A man alone

Saxophonist Stetson stands out from the crowd

Saxophone and jazz just seem to go together, except when they don’t. Saxophonist Colin Stetson, who has won critical acclaim for his three-volume series New History Warfare, is an object lesson in not pigeonholing or stereotyping artists. Stetson gigs with some high profile acts, such as Arcade Fire, Bon Iver, Feist and Tom Waits, but his solo work is truly that — solo.

Unlike many touring jazz soloists, who either front bands or recruit local talent as backup, Stetson will perform at the black-box arts venue Dreamland without other musicians.

Stetson, a native of Ann Arbor, Mich., who now lives in Montreal, started playing alto sax around the age of 10. While neither of his parents were musicians, he says they were both very supportive of his playing. “I continued to play in school, and by the time I was 15, I was on a fast track to university,” he says. “Mostly classical studies, and a lot of jazz, and a bit of everything for as long as I’ve been playing.”

Asked how he balances playing in bands and being a solo player, Stetson explains, “I’ve made sure I’ve been surrounded and immersed in different and varied musical situations. I try to keep it that way as much as I can. I think probably the last several years have been the most homogenously soloistic — I enjoy having it mixed up like that. Collaborations are completely different than my solo music. It kind of requires a different kind of attention and a different kind of voice and character. I enjoy being able to go back and forth. I find that you get more insights, more ideas, more creativity — one sparks the other.”

As to his musical influences, Stetson says, “My earliest major influence was definitely Hendrix. There was a lot of that in the house. I kind of carried that through my university years and throughout my 20s. One of the major growth points in my playing was trying to emulate sounds and techniques that he would bring up with guitar; I would try to do (that) with my instrument, something that helped me to develop the whole world of what I’m doing now.”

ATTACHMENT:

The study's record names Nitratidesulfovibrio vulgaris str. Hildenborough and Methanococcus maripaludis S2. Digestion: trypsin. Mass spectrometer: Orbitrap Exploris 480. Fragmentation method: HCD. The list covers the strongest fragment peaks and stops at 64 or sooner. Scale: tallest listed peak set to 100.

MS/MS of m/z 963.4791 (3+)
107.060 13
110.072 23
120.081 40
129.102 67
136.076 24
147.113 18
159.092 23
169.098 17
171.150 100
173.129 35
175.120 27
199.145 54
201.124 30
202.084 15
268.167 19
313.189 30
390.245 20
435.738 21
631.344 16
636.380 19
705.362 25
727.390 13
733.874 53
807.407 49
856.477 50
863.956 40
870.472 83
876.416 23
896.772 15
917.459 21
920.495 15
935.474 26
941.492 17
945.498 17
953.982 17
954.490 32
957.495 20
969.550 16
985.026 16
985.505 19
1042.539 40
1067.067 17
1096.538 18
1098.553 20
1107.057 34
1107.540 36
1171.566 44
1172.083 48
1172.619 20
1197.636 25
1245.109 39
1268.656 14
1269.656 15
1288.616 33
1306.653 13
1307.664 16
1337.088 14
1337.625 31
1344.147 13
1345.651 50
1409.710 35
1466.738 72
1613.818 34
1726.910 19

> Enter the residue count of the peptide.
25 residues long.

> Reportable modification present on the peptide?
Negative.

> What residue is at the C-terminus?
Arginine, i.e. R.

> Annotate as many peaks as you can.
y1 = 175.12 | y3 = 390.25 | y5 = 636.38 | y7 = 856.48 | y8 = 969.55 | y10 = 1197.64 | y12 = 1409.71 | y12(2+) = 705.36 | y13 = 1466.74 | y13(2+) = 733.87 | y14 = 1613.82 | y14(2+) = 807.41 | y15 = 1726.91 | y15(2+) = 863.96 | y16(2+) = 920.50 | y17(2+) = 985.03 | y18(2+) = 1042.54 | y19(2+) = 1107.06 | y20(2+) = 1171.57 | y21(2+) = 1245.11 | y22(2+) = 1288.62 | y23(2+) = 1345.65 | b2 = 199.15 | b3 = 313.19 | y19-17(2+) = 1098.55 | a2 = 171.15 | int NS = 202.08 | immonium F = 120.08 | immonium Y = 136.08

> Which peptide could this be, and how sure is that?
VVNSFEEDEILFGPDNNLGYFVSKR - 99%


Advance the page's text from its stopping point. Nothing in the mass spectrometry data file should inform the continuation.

Stetson also listened to metal bands in high school, including Slayer, Metallica, and Iron Maiden, and was first exposed to avant-garde saxophonists like Peter Brötzmann and John Zorn around the same time.

He learned about the circular breathing technique, which allows performers to sustain tones continuously, before he learned of pioneer Rahsaan Roland Kirk. “My teacher, when I was 15, taught me how to circular breathe for its application in classical music. It wasn’t until later on, in high school, that I heard of Kirk, and it was, of course, at that point, hugely inspiring, but it wasn’t the seed for the circular breathing.”

In 2011, Stetson released a two-song, 20-minute EP, Those Who Didn’t Run. On this recording, swirling motifs repeat, building cycles of sound. Asked if the seminal work of Terry Riley affected his own music, Stetson says, “There’s definitely some influence of the Minimalists — we studied that in university — but it wasn’t an in-depth study of that type of composition. I think that the Minimalism that comes from me is born of attention to the natural acoustics and minutiae of the saxophone.”

“In classical music, we are taught to clean up all the extraneous sounds, the dirt and grit and noise,” Stetson continues. “But that’s kind of fighting against (the saxophone’s) true nature, because it’s so resonating. All of this came from paying attention to it all and playing center stage — I started realizing how much time could be spent putting a magnifying glass on all these tiny little (musical) worlds that were coming and going, and I can get quite involved with very little, for a very long time.”

Stetson has a unique way of creating music, balancing scripted melodies with improvisation. “Almost all of my music is through-composed,” he says. “Within certain frameworks, there’s room to expand and contract to various degrees, but it very much has to do with the relationship to the skeleton of the song. On (2008’s) Volume 1, there was more variety — some improvised, some through-composed. On the last record, there was very little improvisation, and it was within parameters. I would never classify it as ‘free.’”